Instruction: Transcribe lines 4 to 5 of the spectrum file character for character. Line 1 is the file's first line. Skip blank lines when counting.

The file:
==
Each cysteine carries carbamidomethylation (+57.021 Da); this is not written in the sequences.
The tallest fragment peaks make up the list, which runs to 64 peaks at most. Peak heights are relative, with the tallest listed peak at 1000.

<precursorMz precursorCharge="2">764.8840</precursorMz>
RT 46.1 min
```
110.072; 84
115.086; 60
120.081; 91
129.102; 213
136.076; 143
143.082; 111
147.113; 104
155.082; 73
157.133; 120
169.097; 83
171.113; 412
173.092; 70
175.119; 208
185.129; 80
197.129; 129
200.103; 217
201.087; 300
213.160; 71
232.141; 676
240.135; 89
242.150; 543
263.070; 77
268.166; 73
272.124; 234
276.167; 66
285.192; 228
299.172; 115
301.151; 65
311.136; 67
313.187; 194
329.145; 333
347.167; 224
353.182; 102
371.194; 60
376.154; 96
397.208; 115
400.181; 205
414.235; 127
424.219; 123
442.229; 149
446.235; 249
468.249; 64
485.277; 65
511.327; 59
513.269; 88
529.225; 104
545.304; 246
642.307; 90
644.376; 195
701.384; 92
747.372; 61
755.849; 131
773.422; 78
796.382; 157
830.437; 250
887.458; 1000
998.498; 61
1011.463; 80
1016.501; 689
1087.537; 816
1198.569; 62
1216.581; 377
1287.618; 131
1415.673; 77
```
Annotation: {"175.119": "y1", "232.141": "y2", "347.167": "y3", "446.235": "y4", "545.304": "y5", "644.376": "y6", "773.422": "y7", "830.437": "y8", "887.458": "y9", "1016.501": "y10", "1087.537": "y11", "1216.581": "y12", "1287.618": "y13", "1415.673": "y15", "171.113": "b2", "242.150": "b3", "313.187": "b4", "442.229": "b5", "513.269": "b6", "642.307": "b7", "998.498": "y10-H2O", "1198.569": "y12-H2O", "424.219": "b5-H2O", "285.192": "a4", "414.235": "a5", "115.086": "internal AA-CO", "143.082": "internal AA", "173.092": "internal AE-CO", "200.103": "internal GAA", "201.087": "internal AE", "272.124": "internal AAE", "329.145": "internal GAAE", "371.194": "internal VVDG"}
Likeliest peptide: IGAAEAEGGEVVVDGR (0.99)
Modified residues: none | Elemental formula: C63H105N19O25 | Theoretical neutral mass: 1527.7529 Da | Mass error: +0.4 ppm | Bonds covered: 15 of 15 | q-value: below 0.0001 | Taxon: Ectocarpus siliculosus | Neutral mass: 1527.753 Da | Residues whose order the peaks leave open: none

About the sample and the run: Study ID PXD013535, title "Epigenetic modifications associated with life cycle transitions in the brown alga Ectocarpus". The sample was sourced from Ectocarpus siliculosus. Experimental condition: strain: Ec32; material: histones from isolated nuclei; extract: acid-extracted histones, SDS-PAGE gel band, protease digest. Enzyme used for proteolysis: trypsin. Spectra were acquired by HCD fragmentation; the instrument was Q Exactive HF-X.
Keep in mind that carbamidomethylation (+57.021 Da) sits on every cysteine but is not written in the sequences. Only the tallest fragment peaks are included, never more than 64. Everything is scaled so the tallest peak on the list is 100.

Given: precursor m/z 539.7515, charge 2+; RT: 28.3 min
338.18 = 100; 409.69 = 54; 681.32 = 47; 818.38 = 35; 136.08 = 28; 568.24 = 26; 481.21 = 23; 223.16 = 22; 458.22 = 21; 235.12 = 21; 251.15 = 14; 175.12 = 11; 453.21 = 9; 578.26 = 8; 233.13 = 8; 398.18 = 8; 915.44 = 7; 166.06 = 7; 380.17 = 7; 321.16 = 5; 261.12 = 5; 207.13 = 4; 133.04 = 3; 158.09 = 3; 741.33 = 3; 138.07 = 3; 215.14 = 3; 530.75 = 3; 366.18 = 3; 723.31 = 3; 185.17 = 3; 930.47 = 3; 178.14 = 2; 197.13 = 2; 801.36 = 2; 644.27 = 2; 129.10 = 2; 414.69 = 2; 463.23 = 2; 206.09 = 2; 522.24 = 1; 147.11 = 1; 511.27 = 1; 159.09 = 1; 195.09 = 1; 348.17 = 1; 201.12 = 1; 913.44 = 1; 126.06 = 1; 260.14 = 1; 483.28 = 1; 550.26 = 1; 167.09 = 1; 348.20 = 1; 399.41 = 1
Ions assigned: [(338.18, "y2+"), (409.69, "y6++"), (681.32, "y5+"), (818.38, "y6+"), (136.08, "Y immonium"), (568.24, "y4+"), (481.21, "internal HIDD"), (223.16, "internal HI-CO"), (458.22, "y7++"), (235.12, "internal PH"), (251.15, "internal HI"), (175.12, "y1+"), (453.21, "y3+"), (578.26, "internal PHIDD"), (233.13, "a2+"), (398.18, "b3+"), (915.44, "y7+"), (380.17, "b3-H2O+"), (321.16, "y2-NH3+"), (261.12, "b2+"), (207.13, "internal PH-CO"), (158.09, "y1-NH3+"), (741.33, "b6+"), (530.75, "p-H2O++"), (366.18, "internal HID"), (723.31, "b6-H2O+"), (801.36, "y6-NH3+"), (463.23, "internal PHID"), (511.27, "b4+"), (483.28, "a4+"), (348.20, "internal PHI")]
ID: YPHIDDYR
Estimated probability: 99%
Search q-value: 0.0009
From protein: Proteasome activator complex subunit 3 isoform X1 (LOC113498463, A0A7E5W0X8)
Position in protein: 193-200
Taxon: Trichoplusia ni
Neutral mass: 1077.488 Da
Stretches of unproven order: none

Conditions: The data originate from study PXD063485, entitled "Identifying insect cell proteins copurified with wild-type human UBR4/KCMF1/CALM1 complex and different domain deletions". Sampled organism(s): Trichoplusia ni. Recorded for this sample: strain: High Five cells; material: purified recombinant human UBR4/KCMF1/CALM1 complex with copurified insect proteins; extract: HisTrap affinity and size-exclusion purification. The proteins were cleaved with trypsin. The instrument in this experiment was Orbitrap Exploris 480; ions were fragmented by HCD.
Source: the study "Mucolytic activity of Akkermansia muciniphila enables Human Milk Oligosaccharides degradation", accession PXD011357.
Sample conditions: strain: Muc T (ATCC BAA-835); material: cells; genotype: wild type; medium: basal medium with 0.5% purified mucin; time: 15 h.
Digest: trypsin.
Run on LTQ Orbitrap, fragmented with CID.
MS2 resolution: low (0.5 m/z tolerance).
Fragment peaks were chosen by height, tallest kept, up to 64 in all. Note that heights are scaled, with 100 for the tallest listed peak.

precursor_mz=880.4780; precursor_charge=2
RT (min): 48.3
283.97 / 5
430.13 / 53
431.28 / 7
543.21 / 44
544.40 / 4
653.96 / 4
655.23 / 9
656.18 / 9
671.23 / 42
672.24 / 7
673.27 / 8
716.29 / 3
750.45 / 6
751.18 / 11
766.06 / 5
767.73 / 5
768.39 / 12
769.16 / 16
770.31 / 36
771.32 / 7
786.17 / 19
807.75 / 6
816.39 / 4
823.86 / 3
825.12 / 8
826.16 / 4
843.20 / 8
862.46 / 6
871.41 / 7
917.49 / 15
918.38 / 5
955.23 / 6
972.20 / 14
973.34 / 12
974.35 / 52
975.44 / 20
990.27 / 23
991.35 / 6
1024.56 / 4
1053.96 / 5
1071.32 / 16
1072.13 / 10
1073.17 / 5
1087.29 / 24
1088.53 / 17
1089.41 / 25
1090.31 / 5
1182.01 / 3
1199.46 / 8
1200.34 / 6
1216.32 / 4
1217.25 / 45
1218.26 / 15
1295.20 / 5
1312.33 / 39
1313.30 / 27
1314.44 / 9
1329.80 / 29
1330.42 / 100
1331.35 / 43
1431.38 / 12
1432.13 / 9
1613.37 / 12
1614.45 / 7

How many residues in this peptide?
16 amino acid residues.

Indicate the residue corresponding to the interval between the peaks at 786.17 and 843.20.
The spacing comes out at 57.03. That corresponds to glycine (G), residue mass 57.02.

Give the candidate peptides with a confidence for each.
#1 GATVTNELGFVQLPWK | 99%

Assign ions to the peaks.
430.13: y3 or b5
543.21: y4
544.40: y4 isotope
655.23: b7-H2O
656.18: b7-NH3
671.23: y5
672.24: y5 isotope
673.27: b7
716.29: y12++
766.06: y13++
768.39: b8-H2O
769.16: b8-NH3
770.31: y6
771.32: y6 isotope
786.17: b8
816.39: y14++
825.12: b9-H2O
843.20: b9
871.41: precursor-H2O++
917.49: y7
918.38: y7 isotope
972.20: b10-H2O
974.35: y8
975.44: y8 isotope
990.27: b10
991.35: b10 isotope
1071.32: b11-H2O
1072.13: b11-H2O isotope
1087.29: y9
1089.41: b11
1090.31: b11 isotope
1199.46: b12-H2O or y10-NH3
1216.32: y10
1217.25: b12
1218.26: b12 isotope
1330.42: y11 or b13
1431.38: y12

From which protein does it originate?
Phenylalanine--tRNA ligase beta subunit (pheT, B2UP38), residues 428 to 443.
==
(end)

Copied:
RT 46.1 min
```